This month we'd like you to meet element14 Community's September Member of the Month: peteroakes



element14: First of all, I just wanted to say congratulations on your second Member of the Month award this year.


Peter: Thanks, it was a big surprise to me!


element14: How did you come to the element14 Community?


Peter: At the end of last year my son started his first year at university and had to use Raspberry Pi, and had some issues with the power, so I started doing some googling, found a thread on the element14 Community with people who were discussing some of the power issues they had with model B. After reading through some of the discussions I felt that some of them were really off the mark as far as what people thought were the problems. I started doing research on my own and put all of my findings back on the element14 Community blog to help. I thought wow; this is pretty fun to do. I like helping people, teaching people the things that I have learnt myself. From there it really took off! From there I discovered RoadTests and applied, thinking wow, this is cool!


element14: So did your son continue learning more about the Raspberry Pi ?


Peter: No, he has moved on to doing more programming directly on his computer, not so much with the Pi. I have starting to do more things with the Pi and other controllers. I’ve always enjoyed Industrial and Home Automation. Previous to my current career I was an electronics engineer in the UK for British Gas and a few other companies doing large scale automations. Working with the Pi was brushing off the cobwebs and getting back to my roots.


element14: How did you originally get into electronics? 


Peter: When I was about 16 years old looking around thinking what do I really want to do, we had some career people come in with apprenticeships. One of them was with Welwyn Electronics, which I believe is Vishay now- days I thought that looked pretty cool and thought why not try to get into that.  I applied and got accepted, and everything took off from there. I always played around with radios and whatnot but was never really serious and when I got into learning more about it I became very interested in it. I think I really hit it at a critical time, right around the mid 1970s when microprocessors were just taking off. HP, Tektronix and all of their scopes and equipment were all analog with these great big HP calculators, which were the size of the desk and controlled with the HPIB (IEE488)thing.  I was able to get into electronics and rapidly with digital after a year into the apprenticeship ended up as a calibration and maintenance engineer. This explains why I am so familiar with the scopes, waveform generators and lasers. As a 17 year old I was able to work with some really cool equipment and looking back it gave me a very solid background in my training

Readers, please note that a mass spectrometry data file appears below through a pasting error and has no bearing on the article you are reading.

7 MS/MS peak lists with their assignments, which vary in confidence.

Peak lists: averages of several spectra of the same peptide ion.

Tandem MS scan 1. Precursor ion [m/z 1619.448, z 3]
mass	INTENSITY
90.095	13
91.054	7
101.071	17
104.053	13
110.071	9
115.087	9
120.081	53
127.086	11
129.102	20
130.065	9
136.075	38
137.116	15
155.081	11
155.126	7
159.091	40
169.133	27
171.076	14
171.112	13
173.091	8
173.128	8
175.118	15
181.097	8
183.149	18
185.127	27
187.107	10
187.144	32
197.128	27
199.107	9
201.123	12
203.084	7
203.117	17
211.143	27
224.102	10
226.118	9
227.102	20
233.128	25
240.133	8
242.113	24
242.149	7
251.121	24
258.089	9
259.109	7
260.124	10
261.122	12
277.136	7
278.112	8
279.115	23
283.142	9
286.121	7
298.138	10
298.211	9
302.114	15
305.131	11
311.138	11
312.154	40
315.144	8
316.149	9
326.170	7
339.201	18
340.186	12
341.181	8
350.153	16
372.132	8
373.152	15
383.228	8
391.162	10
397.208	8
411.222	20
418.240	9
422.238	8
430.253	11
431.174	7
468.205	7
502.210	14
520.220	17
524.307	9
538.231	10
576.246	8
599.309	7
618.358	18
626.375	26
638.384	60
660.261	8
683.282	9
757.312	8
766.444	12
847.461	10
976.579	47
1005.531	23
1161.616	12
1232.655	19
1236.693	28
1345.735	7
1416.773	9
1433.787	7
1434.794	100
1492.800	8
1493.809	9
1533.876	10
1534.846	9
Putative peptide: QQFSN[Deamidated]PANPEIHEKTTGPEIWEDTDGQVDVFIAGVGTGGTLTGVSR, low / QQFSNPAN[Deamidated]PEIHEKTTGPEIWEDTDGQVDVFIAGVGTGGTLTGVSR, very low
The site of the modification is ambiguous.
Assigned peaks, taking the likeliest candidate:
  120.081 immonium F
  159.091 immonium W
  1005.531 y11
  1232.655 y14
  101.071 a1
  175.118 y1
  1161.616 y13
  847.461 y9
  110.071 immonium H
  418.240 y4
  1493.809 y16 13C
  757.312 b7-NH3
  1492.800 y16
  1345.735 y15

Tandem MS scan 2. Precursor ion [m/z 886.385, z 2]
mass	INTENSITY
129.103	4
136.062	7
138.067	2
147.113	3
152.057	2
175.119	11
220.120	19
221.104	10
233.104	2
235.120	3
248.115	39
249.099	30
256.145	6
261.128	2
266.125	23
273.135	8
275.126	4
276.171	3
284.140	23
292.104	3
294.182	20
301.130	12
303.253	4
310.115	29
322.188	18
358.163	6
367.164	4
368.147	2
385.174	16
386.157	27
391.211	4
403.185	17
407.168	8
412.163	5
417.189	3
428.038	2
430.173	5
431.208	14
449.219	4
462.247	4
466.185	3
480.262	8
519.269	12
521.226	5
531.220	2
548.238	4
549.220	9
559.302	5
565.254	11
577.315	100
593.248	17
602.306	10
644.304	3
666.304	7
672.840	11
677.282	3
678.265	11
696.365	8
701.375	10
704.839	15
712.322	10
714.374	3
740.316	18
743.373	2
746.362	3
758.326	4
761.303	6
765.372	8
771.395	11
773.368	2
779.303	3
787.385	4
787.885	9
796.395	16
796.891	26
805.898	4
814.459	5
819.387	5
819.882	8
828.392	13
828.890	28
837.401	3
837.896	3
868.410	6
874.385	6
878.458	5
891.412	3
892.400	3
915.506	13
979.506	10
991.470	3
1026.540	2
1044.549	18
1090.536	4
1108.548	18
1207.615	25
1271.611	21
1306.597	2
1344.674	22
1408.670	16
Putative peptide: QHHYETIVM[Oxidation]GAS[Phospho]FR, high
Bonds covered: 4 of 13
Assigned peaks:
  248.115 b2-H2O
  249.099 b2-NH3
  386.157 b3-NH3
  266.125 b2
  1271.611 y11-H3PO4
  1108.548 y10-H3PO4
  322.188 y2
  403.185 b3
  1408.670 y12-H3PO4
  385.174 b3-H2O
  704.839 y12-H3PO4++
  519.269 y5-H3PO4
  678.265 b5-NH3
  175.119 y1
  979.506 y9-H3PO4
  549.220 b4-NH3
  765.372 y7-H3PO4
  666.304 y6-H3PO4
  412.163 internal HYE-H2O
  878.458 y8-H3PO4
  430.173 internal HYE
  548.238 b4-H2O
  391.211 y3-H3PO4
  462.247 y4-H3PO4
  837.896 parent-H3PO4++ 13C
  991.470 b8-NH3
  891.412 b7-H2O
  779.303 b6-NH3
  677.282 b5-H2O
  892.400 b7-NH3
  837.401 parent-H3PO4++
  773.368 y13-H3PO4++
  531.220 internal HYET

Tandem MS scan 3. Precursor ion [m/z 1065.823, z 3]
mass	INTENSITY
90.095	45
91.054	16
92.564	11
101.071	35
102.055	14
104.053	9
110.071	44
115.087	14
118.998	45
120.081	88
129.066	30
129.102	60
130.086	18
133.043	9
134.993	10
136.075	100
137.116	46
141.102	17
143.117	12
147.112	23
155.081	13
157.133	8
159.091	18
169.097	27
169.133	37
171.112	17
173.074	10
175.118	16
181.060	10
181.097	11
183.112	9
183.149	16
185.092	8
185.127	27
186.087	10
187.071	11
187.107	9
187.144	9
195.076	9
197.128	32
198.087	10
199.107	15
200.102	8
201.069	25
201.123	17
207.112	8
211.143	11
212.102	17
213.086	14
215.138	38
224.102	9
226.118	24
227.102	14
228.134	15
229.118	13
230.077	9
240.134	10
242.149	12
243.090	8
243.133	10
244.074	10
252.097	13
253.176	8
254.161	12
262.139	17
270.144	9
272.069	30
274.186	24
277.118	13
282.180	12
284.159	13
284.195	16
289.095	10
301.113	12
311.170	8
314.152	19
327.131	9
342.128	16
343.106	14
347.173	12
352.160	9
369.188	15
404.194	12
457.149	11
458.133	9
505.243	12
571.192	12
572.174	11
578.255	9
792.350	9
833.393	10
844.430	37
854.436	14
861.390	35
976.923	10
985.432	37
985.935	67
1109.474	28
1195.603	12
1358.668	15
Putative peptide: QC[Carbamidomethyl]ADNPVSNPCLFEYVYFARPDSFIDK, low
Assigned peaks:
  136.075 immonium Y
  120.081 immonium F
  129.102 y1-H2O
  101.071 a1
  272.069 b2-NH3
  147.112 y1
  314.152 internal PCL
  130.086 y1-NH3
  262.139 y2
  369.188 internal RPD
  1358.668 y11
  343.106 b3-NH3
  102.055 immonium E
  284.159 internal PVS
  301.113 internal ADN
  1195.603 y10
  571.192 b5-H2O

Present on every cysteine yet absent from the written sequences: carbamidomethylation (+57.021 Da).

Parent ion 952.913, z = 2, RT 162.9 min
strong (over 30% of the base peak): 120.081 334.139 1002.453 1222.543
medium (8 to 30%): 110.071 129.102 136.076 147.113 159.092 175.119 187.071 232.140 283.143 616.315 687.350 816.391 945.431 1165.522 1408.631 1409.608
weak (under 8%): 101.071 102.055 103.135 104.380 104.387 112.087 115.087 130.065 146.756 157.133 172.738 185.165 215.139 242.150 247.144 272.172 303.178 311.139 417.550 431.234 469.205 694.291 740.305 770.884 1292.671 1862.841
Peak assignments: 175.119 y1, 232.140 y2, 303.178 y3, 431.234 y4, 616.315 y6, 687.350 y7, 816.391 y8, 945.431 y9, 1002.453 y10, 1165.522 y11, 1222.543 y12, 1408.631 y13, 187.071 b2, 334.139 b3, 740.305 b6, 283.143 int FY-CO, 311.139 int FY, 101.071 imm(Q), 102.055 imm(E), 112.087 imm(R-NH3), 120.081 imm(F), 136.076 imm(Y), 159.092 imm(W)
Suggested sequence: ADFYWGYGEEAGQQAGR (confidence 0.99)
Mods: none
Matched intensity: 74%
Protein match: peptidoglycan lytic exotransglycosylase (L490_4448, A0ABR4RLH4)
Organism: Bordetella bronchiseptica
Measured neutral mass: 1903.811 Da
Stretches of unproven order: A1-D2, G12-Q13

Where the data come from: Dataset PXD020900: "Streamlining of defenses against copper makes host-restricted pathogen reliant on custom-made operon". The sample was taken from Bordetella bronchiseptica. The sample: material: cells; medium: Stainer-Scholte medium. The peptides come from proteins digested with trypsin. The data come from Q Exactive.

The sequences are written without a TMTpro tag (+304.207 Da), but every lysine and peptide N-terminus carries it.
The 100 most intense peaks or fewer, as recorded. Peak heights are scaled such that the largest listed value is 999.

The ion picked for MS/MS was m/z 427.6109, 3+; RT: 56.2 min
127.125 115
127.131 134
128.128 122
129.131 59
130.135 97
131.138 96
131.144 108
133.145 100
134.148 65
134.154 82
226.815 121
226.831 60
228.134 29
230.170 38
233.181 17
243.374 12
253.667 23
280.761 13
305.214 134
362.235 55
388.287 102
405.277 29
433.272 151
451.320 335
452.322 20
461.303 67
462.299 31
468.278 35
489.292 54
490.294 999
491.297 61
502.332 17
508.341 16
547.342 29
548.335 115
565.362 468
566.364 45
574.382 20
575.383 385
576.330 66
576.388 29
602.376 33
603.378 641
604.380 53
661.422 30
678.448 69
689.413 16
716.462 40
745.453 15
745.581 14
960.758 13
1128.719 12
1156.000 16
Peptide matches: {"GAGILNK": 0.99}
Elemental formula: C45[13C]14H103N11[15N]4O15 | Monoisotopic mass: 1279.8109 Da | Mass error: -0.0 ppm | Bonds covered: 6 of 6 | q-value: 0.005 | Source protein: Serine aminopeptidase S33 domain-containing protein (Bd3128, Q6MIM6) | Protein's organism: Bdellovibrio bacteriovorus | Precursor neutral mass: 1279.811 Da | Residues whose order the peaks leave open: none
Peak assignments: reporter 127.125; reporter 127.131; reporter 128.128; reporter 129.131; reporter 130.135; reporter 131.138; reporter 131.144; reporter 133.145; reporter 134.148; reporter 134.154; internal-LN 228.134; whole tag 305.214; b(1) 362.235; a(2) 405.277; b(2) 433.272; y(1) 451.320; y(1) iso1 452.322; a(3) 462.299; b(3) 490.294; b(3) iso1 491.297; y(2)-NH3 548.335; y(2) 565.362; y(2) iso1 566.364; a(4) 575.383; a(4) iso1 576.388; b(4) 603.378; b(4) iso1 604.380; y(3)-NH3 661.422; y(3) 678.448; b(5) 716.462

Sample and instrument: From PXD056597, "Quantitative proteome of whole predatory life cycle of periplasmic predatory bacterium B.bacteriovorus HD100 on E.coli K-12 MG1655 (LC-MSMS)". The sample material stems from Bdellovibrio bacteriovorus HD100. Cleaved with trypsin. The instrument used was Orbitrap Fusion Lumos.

As computers evolved I started building micro-controllers, which back then would have been 6800 based or Z80 based and things like that. Before there were IBM PC’s or anything like that for industrial control.  I slowly started focusing more on the software end of it when it became easier just to buy the computer.


For the last 16-20 years I have been a software architect, designing software for health industries and Governments. About the same time my son was working with the Pi, my friend started playing with Arduinos and it just really got under my skin to see what he was doing. I bought one, and another, then I started making a whole bunch of them, allowing me to have the base of knowledge to help members on the Community.


What I am focused on right now is helping people on the Community,  creating tutorials on various topics and posting for members to learn more things. I also have been uploading videos on YouTube which link  back to the element14 Community website.


element14: When you first came onto the element14 Community you applied for a RoadTest and was selected. Tell us about that experience.


Peter: The first RoadTest I did was the Texas Instruments Fuel Tank BoosterPack. That really set me up for things to come. Before I received the unit I downloaded the data sheets and software and found issues with it. During the test, I tried to provide feedback in a positive way. I ended up doing hours upon hours of video on a $50 Battery Booster Pack. It turned out well, but I set myself up for how I need to continue the momentum for future RoadTest’s.


element14: So, we see you have a pretty cool set-up for testing. Could you tell us how theBat-Cave”, as you refer it , came to fruition?